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Public housing agency tries to shed substandard label

Springfield group gets federal help to improve performance.


Springfield Metropolitan Housing Authority board members will make changes a consultant recommended to help the public housing agency out of its substandard financial designation.

The SMHA’s Board of Commissioners unanimously accepted changes a consulting firm contracted by the U.S. Dept. of Housing and Urban Development offered.

Those include that the housing authority eliminate four positions from the central office and housing choice voucher program and hire four other positions to improve the public housing program, according to the report.

The commissioners discussed the changes at a nearly two-hour meeting last week, spent mostly in executive session. The resolution adopted the recommendations contained in the report, subject to any collective bargaining agreement or other legal rights of affected employees.

“The bottom line is it’s economics,” said board member Kent Sherry. “It’s balancing the books.”

SMHA Executive Director Par Tolliver was authorized to make the changes “as he deems appropriate” in consultation with lawyers, according to the resolution.

Tolliver said it’s unfortunate these decisions had to be made, but similar cuts are being made around the country.

“These are painful moments, but what do you do?” Tolliver said. “The funding dictates how we operate.”

SMHA provides 644 units for more than 1,000 people in Springfield. They’re funded by HUD, which coordinates housing assistance for the federal government. SMHA owns and operates five apartment complexes, including Cole Manor, Hugh Taylor Apartments, Robert C. Henry Homes, Grayhill Apartments, Murray Apartments and Sherman Court. SMHA also owns Lincoln Park, but it is managed by a different organization.

The organization currently has 26 full-time and four temporary employees.

“I have a good staff,” Tolliver said. “You hate to lose any of them, but transition is what we’re going through and been going through since I’ve been here.”

Phineas Consulting was hired by the federal government last September to help provide technical assistance and training to the public housing authority until June. They’ve provided assessments and recommendations in areas such as finances, procurement, public housing as well as organizational structure and staffing levels.

The consultants reviewed the 2014 budget to determine if it was both balanced and in compliance with HUD regulations. The consultants broke down each program and provided recommendations.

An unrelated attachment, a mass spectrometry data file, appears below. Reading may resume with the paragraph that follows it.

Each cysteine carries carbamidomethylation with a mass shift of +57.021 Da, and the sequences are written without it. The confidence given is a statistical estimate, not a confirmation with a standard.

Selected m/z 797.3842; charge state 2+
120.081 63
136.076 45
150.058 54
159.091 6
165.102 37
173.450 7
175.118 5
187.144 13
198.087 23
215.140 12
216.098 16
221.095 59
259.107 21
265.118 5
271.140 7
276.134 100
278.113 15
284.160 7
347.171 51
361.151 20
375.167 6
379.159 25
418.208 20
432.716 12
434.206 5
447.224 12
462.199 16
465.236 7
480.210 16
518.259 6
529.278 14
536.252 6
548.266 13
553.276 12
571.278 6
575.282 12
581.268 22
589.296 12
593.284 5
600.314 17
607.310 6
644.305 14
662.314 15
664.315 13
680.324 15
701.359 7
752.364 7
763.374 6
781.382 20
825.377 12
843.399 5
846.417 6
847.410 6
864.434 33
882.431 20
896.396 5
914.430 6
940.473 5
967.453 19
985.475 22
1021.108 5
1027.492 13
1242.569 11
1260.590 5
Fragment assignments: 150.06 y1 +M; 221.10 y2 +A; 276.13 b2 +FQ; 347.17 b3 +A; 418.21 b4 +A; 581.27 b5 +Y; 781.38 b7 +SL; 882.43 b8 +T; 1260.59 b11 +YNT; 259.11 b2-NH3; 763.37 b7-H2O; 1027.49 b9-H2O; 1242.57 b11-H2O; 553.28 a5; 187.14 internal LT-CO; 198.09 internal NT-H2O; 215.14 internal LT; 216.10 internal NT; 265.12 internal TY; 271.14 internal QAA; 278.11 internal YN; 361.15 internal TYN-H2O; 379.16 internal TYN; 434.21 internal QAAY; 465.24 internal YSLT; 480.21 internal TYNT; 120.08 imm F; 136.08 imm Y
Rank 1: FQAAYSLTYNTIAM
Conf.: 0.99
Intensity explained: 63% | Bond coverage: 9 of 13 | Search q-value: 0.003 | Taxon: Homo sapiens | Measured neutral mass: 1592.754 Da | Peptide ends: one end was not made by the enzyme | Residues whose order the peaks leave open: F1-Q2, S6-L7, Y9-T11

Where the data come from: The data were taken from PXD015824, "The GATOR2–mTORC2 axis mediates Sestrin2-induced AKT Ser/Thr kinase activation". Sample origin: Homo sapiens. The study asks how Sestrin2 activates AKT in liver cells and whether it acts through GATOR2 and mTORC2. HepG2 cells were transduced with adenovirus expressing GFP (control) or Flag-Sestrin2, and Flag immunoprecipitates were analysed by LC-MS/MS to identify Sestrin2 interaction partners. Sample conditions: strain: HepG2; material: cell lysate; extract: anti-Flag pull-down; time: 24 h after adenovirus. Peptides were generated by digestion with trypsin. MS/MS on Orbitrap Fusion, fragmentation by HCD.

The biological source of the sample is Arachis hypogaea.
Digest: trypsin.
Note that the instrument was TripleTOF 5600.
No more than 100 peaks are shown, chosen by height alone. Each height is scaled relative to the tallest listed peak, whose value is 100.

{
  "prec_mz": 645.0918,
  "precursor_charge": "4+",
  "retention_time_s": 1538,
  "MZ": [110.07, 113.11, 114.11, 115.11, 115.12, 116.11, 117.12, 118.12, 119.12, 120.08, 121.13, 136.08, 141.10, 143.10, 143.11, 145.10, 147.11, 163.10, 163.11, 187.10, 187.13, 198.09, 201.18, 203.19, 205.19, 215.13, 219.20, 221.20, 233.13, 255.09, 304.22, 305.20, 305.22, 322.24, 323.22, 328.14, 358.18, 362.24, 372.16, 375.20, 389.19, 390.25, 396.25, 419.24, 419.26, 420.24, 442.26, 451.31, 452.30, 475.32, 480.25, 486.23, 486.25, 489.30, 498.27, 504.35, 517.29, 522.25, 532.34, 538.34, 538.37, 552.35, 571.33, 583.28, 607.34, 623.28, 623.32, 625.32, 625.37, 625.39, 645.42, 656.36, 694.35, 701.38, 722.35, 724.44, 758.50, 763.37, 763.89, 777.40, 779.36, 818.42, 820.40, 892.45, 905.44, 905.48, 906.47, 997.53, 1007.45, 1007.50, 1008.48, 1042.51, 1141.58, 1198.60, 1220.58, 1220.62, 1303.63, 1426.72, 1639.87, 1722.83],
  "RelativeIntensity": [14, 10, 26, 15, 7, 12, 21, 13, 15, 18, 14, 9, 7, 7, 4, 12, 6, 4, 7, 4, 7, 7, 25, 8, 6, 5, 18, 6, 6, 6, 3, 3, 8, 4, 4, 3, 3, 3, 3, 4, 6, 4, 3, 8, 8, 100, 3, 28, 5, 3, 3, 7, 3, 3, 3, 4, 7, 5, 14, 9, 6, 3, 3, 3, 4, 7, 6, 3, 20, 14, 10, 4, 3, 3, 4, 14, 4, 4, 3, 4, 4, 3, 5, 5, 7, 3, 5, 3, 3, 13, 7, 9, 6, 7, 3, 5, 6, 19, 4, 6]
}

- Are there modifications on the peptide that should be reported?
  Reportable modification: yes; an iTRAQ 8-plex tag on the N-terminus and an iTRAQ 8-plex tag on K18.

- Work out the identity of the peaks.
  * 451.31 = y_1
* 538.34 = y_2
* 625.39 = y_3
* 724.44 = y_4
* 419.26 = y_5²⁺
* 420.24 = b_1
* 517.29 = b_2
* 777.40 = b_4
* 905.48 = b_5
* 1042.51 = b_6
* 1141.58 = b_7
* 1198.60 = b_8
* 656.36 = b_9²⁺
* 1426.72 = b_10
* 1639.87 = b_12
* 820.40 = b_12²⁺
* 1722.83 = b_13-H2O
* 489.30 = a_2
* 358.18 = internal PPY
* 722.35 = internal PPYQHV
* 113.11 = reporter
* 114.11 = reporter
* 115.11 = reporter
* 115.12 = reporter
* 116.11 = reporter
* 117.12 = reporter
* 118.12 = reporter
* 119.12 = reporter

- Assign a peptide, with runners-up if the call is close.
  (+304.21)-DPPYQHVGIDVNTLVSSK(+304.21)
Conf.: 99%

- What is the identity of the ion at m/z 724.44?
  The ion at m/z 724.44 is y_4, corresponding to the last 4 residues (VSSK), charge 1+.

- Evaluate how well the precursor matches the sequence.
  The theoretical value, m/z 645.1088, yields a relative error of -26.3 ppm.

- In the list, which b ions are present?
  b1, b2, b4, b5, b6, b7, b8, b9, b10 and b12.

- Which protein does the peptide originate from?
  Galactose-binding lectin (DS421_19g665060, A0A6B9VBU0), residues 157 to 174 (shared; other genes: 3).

The authority’s budget is broken into three separate funds — central office, housing choice voucher and public housing. While the choice voucher and public housing budgets receive direct funding from HUD, the central office budget does not — the funding comes from the oversight of those programs.

An audit of the central office showed several deficiencies, including inappropriately charging maintenance and employee salaries to the wrong funds and allocating office costs to the wrong funds. The central office reported an approximately $21,000 loss for 2013 and is projected for a loss of approximately $216,000 this year.

The firm recommended contracting out pest control services, which had been performed by maintenance staff once or twice per week, Tolliver said. It also recommended filling the vacant procurement specialist at a salary of approximately $48,000 per year.

The housing choice voucher program, also known as Section 8, is projected to have an approximately $90,000 deficit this year based on expected HUD funding. The firm recommended eliminating two positions to help balance the budget, including one case manager, to help increase the average caseload per manager. The report says the case managers currently have 250, below the industry standard of 400 to 450 each.

According to the report, the four public housing units — Cole Manor, Grayhill Homes, Henry-Sherman Homes and Hugh Taylor Homes — have a positive cash flow balance.

Several deficiencies, however, “can largely be traced to the inadequate staffing level at each property.” The deficiencies include tenant files not being maintained according to HUD regulations, work orders not completed or closed in a timely fashion and a large amount of tenant accounts being written off. In 2013, the amount of uncollected tenant account receivables was $162,890 or $234 per unit, according to the report. The industry standard is approximately $15 per unit.

SMHA’s public housing program is currently staffed with four positions, including three asset managers and an intake specialist. The industry standard is one administrative employee for every 75 units, meaning SMHA should have a total of eight administrative positions. The firm recommended hiring three assistant managers — positions existed previously but were eliminated and never filled — and assign them to the properties.

“Without additional staffing, SMHA’s public housing operations will likely continue to be designated as sub-standard by HUD,” the report states.

Early last year, the authority eliminated five positions and reduced management hours due to cuts from HUD and the federal sequestration process. Tolliver said the management team’s reduced hours just ended in December.

“We’re trying to get this thing out of the red,” Sherry said. “We want to make it run smoothly.”

Tolliver said HUD sees the organization as going “in the right direction,” but doesn’t want them to “fall backward.” They’re the only agency in Ohio receiving technical assistance from outside of HUD.

“They want to make sure we come into compliance,” Tolliver said.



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